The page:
SILSDEN-born Jack Clarkson achieved renown for his pictures portraying the dying days of the Potteries towns.

He created an iconic legacy of industrial paintings that now hang in prestigious galleries across South Yorkshire and the Midlands.

Here Silsden art historian Colin Neville tells the story of the talented artist who set out in his crusade to capture changing times while he was Principal of the local art school.

JACK Clarkson - the sculptor, teacher, painter, and wood-carver - was born in 1906 in Silsden, the son of a clog iron maker.

He rose in his teaching career to become Principal of the Art School in Newcastle-under-Lyme in Staffordshire and achieved recognition for his paintings of The Potteries in Staffordshire.

Jack lived with his parents and siblings at 15 Tufton Street in Silsden. He displayed a talent for art from an early age and in 1921 began his full-time art training at Keighley School of Art.  

In 1927 he won a scholarship to study sculpture at the Royal College of Art, London, where his tutors included the Yorkshire sculptor, Henry Moore. Moore, in particular, was instrumental in encouraging and influencing Jack’s early sculpture styles, and later his industrial scene paintings. 

The two men had a lot in common. Both were from West Yorkshire towns, both came from working class backgrounds, and both men had grown up in terraced houses. And both were determined characters who sparked off each other.  

As his tutor, Moore urged Jack to focus on the overall form of a subject, and not its detail.  Moore would jokingly chide Jack if he became too absorbed in detail -  ‘stop clerking, Clarkson!’  he would say.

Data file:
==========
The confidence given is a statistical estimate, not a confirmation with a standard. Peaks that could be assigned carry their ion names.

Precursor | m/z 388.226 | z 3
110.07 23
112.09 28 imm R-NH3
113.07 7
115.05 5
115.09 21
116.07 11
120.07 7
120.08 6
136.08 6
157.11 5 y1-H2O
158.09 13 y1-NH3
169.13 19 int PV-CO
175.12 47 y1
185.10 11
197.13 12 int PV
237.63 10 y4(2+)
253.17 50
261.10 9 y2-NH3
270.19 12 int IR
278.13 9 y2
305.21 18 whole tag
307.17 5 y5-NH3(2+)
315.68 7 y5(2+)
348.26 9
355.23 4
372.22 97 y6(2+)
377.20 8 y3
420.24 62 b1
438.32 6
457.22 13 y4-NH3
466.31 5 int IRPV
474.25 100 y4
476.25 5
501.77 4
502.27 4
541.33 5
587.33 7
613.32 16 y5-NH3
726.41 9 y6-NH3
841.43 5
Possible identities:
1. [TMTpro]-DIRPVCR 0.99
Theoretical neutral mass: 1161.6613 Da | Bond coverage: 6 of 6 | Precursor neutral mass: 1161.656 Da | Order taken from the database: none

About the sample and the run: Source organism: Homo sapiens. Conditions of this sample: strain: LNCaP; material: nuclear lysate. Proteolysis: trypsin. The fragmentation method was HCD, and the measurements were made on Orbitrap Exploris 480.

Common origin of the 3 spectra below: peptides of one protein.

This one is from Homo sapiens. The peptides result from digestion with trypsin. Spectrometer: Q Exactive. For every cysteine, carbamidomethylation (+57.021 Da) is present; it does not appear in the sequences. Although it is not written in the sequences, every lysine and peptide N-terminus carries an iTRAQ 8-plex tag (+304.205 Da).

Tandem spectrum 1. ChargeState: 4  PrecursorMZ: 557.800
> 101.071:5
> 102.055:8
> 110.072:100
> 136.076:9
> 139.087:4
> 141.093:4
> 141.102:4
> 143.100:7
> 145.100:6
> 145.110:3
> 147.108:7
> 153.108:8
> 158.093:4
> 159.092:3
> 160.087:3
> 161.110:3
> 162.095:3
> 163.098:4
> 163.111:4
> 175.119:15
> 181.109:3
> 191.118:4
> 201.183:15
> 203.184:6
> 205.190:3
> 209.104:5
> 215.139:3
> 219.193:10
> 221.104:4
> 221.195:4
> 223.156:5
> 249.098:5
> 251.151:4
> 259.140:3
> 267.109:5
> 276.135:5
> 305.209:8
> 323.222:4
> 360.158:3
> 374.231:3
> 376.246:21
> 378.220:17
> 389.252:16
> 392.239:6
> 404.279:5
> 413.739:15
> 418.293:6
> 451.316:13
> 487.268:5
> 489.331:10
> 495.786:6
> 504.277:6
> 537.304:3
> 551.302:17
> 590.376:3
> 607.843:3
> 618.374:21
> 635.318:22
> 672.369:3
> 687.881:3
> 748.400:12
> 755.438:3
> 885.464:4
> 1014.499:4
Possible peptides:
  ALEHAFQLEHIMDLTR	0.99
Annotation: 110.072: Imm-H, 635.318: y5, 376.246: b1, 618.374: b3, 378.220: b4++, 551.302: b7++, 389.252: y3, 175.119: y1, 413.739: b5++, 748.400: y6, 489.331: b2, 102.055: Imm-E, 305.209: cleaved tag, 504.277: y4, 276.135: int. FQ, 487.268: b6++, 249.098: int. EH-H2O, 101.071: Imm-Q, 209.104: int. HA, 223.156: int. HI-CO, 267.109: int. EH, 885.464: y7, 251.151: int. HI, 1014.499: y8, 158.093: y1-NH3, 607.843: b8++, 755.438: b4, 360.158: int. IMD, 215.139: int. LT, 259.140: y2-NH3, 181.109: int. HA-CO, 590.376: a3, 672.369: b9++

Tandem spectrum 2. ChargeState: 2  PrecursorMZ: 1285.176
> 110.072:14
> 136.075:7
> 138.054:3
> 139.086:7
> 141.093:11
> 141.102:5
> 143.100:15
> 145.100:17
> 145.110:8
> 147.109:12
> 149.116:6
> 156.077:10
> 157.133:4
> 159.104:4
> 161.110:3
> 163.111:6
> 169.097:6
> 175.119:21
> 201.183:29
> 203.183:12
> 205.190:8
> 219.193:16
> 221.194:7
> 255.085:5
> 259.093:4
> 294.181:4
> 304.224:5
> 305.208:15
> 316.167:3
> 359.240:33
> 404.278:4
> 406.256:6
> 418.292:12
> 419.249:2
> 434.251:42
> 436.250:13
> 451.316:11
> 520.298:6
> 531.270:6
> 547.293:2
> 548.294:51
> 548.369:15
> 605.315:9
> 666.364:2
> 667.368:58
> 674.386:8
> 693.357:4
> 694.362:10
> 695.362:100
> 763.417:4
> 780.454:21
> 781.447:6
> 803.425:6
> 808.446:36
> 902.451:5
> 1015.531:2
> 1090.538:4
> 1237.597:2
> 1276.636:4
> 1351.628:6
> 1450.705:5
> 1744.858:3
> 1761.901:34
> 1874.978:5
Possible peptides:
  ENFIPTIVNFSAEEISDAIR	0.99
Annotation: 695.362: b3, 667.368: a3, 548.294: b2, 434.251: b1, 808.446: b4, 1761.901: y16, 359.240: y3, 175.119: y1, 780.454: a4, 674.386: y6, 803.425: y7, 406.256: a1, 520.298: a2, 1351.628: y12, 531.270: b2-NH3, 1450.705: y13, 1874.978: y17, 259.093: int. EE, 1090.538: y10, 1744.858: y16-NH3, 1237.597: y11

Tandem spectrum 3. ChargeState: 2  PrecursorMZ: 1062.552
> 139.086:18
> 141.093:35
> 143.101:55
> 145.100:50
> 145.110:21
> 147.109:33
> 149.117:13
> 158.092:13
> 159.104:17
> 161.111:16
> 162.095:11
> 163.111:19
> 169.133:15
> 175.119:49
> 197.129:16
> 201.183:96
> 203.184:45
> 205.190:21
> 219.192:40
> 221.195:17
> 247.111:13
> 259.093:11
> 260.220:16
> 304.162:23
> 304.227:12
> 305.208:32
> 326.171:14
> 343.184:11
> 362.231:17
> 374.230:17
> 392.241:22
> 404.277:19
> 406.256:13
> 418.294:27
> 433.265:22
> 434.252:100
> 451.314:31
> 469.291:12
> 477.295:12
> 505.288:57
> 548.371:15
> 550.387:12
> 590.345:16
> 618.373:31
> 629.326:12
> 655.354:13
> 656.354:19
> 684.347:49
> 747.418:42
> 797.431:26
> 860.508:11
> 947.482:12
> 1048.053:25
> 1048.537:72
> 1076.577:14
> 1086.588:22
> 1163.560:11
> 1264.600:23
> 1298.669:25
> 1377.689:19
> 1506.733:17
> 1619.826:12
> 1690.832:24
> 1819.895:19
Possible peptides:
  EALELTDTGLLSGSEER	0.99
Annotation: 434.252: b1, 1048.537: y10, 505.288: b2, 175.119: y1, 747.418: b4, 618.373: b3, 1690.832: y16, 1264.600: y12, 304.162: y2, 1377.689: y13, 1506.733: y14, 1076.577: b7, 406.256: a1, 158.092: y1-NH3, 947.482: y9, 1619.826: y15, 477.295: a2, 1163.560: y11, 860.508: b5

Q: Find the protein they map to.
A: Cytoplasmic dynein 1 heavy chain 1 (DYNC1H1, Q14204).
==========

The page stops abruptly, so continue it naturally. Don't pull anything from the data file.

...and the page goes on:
Moore’s influence can be seen clearly in the painting, ‘Nocturne’, by Jack Clarkson depicting one of his own early sculptural works. “

After he graduated from the Royal College, from 1930 to 1944, Jack taught at Sheffield College of Arts and Crafts, initially as an art tutor, but rising to became the Head of the Sculpture department.

In 1945 he was appointed Principal of Newcastle-under-Lyme Art School, a position he held until his retirement in 1968.

The Art School held an important position in the region as a centre for training designers for local industry, and Jack became Principal at a time when the Five Towns of the Potteries were starting to flourish again after the war. 

However, by the late 1950s, the passing of the Clean Air Act, and cheaper imports from overseas, had begun to threaten the ceramics industry in Staffordshire. 

Jack began to witness the slow decline in the industrial landscape around him and was determined to capture images of the towns on the cusp of change. 

From the early 1960s onward he began to paint urban and manufacturing scenes, creating an iconic legacy of industrial paintings that can now be found in the permanent collections of the Potteries Museum and Art Gallery in Stoke-on-Trent, the Brampton Museum, Newcastle-under-Lyme, and Sheffield Art Gallery.

In retirement, Jack continued to live in Newcastle-under-Lyme, and returned to his earlier love of sculpting, and in particular working with wood.  He devoted much of his time to wood-carving and often returned to Silsden to see family members. During one of his visits he was commissioned to carve the reredos altar screen in the Silsden Church of St James. He died in 1986.

Jack is one of seven artists featured in the book Past Silsden Artists, published by the Silsden History Group in 2019, and available for £5 via the Not Just Hockney website at I would like to thank Stuart Clarkson of Silsden for his help with providing the family, reredos, and other woodcarving photographs for this article.